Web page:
Robert Levi Jackson, son of J. E. and Mollie Jackson, was born in Clay County Nebraska, July 29, 1878 and died in the Lakeside Hospital in Kansas City, Missouri, the morning of November 24, 1932. On Jan 3, 1894, he moved with his parents, brothers and sisters, to Kansas, where they settled on a farm near Palco, in Rooks County. They moved to Graham County in 1897. On September 1, 1901, he was married to Miss Katie M. Allen. During their early married life, they lived on a farm in Morlan Township, moving to Hill City in 1910, where they have since made their home. His mother and three sisters preceded him in death. He leaves to mourn: His widow, his father, J. E. Jackson of Elbert, Colorado; five brothers, one sister, and other relatives and friends.
He was a member of the Masonic Lodge in Hill City.
11 Nov 1932 Ransom Record Henry Copper
Henry Copper was born July 14, 1853, in Freeport, Ill., and departed this life at the Midwest Hospital in Ransom, Kansas, October 28, 1932 at the age of 79 years, 3 months and 14 days. When just a boy he moved with his parents to Iowa Falls, Iowa, where in 1881 he was united in marriage to Charlotte Rainsberger. In 1883 the young couple moved to Concordia, Kansas, and in 1887 came to Ness City where he engaged in the trade of blacksmith for a number of years. For the past several years they have lived on a farm in Nevada township. Besides his companion of more than fifty years Mr. Copper is survived by one brother Frank of Oklahoma, a niece, Mrs. Smith, of Lebanon, Kansas and one nephew, Ed Copper of Stockton, Kansas, and other relatives whose residences are not now known. Mr. Copper has suffered with cancer for a number of years, and during the last weeks of his life was faithfully cared for by the staff of the Midwest Hospital. The funeral service was held at the Methodist Church conducted by the pastor Rev. C. E. Hall.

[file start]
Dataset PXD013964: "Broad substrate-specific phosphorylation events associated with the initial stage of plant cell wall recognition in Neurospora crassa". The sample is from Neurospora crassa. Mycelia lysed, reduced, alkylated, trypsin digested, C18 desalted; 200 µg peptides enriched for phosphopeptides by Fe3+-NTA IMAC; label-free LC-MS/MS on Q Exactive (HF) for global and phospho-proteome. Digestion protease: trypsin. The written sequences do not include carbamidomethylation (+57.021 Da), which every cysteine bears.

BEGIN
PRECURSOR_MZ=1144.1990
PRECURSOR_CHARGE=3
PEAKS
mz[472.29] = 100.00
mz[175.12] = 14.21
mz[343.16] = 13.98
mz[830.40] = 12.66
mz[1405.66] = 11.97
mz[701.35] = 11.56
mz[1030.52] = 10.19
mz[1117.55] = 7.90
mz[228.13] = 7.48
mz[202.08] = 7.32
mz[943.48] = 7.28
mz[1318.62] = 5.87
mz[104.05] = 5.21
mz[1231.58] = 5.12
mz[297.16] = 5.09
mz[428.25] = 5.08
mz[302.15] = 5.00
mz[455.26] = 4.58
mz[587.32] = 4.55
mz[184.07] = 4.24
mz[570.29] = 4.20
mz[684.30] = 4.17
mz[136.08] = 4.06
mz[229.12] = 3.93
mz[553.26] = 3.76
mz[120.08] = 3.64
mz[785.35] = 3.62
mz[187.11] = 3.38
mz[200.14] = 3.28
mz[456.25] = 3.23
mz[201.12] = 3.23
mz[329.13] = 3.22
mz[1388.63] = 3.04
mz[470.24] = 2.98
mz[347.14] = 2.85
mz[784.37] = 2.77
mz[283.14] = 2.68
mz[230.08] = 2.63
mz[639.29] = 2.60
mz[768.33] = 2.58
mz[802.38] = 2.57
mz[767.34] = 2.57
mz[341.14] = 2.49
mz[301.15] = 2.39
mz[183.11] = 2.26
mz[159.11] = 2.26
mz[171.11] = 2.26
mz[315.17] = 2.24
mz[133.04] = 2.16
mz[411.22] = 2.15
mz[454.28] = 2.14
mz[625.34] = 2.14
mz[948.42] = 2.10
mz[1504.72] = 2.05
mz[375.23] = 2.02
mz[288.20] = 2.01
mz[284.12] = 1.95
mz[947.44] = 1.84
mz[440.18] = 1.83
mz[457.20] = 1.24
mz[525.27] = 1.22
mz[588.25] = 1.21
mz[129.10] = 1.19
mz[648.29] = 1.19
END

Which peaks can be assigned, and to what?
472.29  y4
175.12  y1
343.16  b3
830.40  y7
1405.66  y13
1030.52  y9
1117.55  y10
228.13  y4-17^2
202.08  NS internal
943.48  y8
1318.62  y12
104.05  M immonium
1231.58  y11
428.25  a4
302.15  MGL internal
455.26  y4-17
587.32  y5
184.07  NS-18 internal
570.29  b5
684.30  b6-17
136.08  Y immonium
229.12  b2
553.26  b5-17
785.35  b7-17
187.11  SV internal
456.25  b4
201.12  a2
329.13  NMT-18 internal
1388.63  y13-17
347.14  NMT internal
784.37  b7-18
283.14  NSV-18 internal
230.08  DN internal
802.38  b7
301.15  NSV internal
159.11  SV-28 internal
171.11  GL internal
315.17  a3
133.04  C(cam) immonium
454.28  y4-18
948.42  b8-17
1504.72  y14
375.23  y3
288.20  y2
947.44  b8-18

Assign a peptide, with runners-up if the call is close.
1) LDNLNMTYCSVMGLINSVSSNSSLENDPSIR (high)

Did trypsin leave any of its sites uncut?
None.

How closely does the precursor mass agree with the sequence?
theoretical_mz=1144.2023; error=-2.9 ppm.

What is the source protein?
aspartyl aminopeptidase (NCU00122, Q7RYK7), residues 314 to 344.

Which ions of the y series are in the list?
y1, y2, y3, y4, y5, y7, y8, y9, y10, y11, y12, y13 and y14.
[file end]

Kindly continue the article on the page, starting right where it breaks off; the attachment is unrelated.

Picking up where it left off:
after 1 Aug 1932 unknown paper Mabel Maye Coonrod
Mabel Maye COONROD was born in Ada, Minnesota, May 6, 1900 and passed away at the Mercy Hospital, San Diego, CA, Aug 1, 1932, aged thirty-two years, two months and 25 days. When two years old moved with her parents to Mahaska, KS and spent the remainder of their girlhood days here, where she made many friends. She graduated from the Mahaska High School with the class of 1919, after which she taught a term of school near Plainville, KS. She united in marriage to Richard ODGERS of Haddam, KS in 1922. Her first three years of married life were spent in Haddam, after which they moved to California. She is survived by her husband, her father A. B. COONROD, two brothers, Elmer Rea Heights, SD and Lee of Oakdale, NE. Her mother preceded her in death nineteen years ago. Maye was baptized and united with the Presbyterian church in 1913 at the age of 13. Mr. and Mrs Odgers spent ten years of a very happy wedded life. Mrs. ODGERS was of a cheerful disposition which won for her many friends during her short life time. Funeral services were conducted Friday afternoon at Mahaska and the remains were laid to rest in the Mahaska cemetery.
31 Mar 1932 Plainville Times Hannah Matilda Overholser